January 20, 2014 at 7:39 PM

      Greg; Are you aware 18 year old girl has phd degree? A u aware a 10 year old Nigerian boy recently passed Microsoft Professional Exam? Do u know the youngest Grandma in guinness book of records is 17 years and she is a Nigerian? Do u know the youngest medical doctor in UK is a Nigerian who qualified at age 21? With the advent of internet many things hitherto impossible can be achieved. In next 10 years, we shall be witnessing more “magic”. Greg, “Who are the Fools following fools?”

  13. adeola

    January 14, 2014 at 3:39 PM

    Increasing a child name fraudulently to write the exam is cheating and unethical. This is some of the vices that should not be encourage as a child grow up
    Even if she is good as claimed, why not wait till when she would meet the registration requirement, rather cheat on her age
    That`s the problem with Nigeria parent,some even hired people to write exam for their wards

  14. seyo

    January 14, 2014 at 8:21 PM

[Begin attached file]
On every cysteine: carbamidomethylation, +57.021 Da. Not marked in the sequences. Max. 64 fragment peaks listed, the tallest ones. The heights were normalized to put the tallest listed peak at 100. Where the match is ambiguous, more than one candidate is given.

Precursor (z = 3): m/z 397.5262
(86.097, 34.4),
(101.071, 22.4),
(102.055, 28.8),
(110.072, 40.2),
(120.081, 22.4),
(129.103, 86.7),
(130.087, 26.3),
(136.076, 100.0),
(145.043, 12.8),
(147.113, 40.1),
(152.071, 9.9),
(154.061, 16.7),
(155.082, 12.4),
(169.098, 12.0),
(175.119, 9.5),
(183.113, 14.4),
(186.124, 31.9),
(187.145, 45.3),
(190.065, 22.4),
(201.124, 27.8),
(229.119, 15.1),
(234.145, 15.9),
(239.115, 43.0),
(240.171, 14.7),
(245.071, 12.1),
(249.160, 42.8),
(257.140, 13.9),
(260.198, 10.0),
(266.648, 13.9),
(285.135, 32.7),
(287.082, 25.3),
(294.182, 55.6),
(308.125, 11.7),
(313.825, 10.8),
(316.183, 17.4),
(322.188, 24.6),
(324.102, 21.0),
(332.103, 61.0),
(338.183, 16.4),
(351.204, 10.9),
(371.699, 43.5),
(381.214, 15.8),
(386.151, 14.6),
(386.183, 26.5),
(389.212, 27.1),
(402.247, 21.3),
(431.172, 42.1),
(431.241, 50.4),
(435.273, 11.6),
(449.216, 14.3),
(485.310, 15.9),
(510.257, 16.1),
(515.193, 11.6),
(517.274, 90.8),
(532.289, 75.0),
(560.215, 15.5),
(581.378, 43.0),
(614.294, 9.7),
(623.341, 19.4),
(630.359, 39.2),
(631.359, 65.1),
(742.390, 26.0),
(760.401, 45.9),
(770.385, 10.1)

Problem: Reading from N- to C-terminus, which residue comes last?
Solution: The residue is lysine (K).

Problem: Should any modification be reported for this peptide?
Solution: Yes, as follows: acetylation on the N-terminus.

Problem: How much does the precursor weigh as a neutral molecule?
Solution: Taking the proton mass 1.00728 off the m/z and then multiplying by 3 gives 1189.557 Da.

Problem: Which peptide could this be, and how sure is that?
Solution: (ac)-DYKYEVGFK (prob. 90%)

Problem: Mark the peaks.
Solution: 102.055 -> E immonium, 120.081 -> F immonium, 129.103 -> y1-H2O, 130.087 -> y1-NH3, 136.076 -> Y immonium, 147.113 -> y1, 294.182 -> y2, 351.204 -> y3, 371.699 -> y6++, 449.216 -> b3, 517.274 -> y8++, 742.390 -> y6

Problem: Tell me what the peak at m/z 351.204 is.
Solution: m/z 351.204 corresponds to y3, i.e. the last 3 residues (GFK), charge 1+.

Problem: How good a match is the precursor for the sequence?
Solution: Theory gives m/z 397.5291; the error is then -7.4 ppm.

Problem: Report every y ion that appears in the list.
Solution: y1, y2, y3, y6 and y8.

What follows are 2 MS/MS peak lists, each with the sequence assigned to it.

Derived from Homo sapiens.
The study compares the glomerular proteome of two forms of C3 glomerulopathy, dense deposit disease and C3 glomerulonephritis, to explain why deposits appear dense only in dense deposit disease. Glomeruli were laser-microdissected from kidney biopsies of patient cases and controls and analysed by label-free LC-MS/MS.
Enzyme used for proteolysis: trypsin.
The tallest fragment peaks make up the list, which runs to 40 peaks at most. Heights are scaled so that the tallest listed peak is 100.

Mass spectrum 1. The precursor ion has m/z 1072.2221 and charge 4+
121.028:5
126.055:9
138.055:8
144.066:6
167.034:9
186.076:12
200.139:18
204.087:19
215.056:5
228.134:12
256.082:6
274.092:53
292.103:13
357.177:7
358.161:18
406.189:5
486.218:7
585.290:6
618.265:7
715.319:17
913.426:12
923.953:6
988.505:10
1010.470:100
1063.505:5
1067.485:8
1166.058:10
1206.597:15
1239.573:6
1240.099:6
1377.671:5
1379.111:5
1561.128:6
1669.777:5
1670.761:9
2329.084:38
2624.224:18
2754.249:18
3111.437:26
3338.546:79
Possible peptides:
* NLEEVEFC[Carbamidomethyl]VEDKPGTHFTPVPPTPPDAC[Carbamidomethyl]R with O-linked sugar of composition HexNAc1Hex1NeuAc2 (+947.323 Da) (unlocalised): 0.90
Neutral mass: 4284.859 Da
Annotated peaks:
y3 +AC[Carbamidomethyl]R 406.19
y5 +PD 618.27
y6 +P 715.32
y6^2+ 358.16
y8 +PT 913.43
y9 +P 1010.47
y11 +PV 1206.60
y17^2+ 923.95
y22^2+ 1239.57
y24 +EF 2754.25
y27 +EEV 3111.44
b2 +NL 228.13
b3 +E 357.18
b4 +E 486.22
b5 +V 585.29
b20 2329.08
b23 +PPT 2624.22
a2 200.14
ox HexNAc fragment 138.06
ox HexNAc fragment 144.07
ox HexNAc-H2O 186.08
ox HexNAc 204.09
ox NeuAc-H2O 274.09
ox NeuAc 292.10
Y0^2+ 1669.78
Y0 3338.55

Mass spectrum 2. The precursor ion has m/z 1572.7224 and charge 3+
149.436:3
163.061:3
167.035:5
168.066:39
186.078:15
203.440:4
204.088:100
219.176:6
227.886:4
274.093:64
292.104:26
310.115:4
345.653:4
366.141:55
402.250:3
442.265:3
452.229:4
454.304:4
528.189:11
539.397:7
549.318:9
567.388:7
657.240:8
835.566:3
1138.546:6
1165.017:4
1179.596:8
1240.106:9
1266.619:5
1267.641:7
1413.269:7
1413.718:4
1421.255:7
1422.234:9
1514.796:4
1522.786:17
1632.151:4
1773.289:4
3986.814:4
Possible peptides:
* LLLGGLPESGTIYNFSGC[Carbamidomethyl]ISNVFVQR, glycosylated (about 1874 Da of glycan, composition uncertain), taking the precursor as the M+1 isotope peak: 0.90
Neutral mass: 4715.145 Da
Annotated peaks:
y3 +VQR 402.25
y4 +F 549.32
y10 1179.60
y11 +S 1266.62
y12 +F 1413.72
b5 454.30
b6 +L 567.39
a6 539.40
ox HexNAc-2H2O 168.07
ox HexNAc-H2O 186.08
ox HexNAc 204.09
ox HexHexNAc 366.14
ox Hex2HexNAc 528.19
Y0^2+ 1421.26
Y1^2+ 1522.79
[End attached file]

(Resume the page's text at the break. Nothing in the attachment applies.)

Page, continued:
@Metu Nyetu you passed your final year exam at age four and you are commenting with poor grammar , just take a look at what you typed …. I believe you …. I am sure if I should find out facts from your school , am sure you bought that certificate ….

  15. mimi

    January 15, 2014 at 12:25 AM

    seriously everyone? she sat for the exam and got a C. u are so close mined and rustic. have u not heard of geniuses in a particular field of study getting A levels at 10yeras and phd’s at 16. It happens in advance counties. why can’t it happen in 9ja. Are we not brilliant? can we not have geniuses? if u limit yourself, leave the other person who wants to encourage her child to reach her potential jare.

  16. Nwanyi

    January 15, 2014 at 10:43 AM

    Is it real? if its real I wish her all d best.

  17. Consort

    January 15, 2014 at 5:50 PM

    Dnt know if its a true story or nt. Buh if it actually is, i’m damned pruud to call dat gurl a naija-arian. Up u, kidd… Nd keep developin dat brain of urzz